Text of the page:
Kyphoplasty vs Vertebroplasty
Bone cement injection in a fractured vertebra can provide pain relief. Vertebroplasty is cementing fractured vertebral body with bone cement using needles. Kyphoplasty involves first inserting an inflatable balloon in the vertebral body to create space and then injecting bone cement in this space created (Balloon Kyphoplasty). Kyphoplasty restores collapsed vertebral height and can create space in severely collapsed vertebrae where vertebroplasty was not possible.
Indications of Vertebroplasty/ Kyphoplasty:
- Osteoporotic Vertebral Body Fracture: Cementing provides internal support to collapsed vertebral body. This causes immediate reduction in pain of vertebral fracture. Also, it reduces further chances of vertebral collapse, which carries the risk of 1) increased pain, 2) kyphotic posture, and 3) chance of spinal cord compression by displaced vertebral body fragments. Vertebroplasty/ kyphoplasty is mostly done as stand-alone procedure. However, it can be combined with spine instrumentation surgery for unstable fractures and in severe vertebral collapse. A severely collapsed vertebra will not have enough space for sufficient cement filling.
- Spinal Tumors: Vertebroplasty/ kyphoplasty can be done as a palliative procedure in vertebral body collapse secondary to spinal tumors. This is primarily done for pain relief. Spine instrumentation is usually also done to provide support to vertebral column.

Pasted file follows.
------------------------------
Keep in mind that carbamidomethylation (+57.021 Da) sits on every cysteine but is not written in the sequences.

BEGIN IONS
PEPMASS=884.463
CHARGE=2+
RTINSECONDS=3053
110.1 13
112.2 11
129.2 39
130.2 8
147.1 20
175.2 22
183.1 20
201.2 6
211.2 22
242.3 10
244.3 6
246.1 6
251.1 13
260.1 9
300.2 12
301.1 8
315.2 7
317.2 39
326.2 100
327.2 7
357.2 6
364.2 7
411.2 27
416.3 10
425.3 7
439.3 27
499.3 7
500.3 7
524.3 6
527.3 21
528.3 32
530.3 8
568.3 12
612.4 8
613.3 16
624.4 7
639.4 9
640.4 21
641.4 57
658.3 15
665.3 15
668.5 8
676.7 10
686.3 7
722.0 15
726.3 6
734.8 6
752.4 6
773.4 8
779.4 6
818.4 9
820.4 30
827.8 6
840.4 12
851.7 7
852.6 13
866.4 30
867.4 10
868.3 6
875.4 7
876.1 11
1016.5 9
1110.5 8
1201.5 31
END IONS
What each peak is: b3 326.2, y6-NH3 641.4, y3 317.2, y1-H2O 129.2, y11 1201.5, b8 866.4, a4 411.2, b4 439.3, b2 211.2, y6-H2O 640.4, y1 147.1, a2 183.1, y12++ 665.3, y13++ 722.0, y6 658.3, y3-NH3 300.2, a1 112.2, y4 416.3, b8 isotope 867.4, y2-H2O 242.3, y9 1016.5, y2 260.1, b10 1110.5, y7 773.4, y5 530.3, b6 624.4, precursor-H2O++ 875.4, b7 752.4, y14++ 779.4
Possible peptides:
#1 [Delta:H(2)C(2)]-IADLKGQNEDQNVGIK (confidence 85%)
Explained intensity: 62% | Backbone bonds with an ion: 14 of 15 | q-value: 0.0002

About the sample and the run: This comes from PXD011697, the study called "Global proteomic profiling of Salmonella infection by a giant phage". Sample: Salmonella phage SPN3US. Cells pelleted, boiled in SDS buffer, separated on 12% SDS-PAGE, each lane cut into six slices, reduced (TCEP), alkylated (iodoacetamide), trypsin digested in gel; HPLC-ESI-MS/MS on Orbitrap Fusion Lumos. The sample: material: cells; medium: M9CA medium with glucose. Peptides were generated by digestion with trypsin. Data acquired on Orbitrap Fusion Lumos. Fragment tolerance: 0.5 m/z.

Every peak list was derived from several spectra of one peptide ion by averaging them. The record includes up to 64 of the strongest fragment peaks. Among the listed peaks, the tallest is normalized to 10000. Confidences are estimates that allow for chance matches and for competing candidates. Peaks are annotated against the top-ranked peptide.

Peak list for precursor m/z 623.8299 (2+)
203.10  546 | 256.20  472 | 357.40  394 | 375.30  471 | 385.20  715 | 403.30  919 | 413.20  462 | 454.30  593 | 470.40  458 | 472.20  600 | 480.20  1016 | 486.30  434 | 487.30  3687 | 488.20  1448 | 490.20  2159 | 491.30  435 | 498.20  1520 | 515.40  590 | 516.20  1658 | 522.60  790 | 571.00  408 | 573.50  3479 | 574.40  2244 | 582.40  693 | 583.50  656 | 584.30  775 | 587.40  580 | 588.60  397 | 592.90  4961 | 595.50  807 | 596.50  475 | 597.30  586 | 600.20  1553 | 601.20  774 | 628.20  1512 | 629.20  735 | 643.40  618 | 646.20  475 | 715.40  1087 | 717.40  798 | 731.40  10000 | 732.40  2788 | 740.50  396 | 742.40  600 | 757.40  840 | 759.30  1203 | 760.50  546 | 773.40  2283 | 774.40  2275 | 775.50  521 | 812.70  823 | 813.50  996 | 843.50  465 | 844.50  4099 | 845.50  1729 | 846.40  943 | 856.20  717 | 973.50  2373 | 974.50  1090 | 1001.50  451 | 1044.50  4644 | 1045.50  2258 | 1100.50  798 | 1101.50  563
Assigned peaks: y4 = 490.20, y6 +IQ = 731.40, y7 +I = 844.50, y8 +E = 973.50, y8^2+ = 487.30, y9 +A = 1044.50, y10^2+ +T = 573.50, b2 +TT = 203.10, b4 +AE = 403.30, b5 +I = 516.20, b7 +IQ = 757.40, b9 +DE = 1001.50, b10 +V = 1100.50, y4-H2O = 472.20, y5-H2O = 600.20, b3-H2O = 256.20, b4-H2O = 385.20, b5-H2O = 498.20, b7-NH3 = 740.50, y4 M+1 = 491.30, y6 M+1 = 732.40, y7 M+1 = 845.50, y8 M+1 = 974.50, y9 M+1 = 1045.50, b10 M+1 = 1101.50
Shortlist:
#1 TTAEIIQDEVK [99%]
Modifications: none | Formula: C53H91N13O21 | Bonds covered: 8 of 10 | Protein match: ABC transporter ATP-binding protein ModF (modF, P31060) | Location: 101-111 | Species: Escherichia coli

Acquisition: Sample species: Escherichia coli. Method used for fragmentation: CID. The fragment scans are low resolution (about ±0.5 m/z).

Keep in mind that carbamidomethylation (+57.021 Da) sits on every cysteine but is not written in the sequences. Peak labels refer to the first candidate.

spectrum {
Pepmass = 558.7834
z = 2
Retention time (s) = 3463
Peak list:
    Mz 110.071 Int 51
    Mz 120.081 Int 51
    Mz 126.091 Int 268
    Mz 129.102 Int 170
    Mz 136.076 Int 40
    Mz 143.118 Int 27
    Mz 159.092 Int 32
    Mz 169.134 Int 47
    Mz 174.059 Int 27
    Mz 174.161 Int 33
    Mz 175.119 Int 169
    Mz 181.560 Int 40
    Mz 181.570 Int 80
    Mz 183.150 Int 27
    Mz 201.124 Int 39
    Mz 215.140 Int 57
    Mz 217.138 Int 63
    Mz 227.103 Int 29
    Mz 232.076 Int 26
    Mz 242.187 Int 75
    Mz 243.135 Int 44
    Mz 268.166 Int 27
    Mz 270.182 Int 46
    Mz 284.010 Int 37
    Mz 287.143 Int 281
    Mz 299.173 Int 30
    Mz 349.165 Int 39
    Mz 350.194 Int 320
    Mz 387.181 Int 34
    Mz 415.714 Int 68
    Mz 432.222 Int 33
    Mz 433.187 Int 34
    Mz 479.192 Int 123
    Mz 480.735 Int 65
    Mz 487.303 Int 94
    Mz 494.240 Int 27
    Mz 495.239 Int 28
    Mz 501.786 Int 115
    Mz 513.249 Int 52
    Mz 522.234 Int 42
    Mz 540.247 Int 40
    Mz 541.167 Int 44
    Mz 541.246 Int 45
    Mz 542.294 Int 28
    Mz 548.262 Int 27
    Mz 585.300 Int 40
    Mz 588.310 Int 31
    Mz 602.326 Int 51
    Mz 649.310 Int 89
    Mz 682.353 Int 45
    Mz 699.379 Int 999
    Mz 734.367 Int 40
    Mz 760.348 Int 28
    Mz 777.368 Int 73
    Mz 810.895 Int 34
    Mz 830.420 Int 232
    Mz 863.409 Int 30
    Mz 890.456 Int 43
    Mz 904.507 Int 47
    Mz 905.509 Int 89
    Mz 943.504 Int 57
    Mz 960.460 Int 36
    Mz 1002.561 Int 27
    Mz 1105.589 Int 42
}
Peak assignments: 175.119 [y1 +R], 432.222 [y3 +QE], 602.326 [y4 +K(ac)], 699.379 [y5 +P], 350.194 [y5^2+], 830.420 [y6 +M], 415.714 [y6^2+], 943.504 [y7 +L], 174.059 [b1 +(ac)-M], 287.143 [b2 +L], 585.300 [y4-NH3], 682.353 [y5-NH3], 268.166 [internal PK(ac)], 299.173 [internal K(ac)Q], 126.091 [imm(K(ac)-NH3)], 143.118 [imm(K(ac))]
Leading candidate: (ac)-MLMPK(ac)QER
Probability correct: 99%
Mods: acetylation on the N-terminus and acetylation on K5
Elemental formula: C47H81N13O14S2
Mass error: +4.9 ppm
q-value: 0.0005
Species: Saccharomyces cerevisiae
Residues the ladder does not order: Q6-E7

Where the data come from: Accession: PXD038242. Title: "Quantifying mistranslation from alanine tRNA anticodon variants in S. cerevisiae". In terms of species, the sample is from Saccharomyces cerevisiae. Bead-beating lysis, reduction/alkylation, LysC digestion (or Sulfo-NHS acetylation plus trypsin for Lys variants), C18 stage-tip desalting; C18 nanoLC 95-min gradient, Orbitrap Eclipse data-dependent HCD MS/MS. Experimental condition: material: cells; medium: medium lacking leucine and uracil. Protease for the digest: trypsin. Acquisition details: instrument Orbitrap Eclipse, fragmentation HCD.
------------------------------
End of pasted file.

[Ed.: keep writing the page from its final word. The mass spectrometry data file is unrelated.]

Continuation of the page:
- Osteoporotic Spine Instrumentation: Spinal implants have poor hold in severely osteoporotic bones. Vertebroplasty immediately before placing pedicle screws will increase screw hold in these weak bones and reduce chances of implant loosening.
Complications and Side Effects of Vertebroplasty/ Kyphoplasty:
- Cement Leak: A cement leak in the spinal canal can cause pressure on spinal cord. Cement leak usually happens when vertebroplasty is done in acute fractures and when vertebral body is fractured severely. It is recommended to wait 2-3 weeks for vertebroplasty after fracture develops. This will seal-off fracture crevices and will reduce the chances of cement leak. Kyphoplasty has less chances of cement leak as it will create space within vertebral body to accommodate cement. Kyphoplasty also create a shell of bone around inflated balloon, which will also prevent cement leak.
- Progressive Vertebral Collapse: Cement usually occupies current fracture void in the vertebral body. Remaining part of vertebral body might occasionally collapse later on in severely osteoporotic bone. Instrumentation surgery along with vertebroplasty prevents this complication.
- Fracture of adjacent vertebrae: As osteoporosis is a systemic disease. It’s not only the fractured vertebra which is affected by osteoporosis. Other bones of the body and vertebrae are also affected by osteoporosis. It is not uncommon for other vertebrae to collapse in future due to osteoporosis. This require treatment on individual basis. This is more common in patients who do not receive medical treatment for osteoporosis after treating previous vertebral collapse. These patients are also prone to develop hip and wrist fractures due to osteoporosis affecting these bones.
Advantages of Kyphoplasty vs Vertebroplasty:
- Kyphoplasty reduces chances of cement leakage,
- More cement can be injected in the created spaces to provide better support to vertebral body,
- Kyphoplasty can restore vertebral body height, thus correcting kyphosis.
However, kyphoplasty is costlier than vertebroplasty as it requires additional specialized instruments. It is not necessary to use kyphoplasty over vertebroplasty in every vertebral fracture.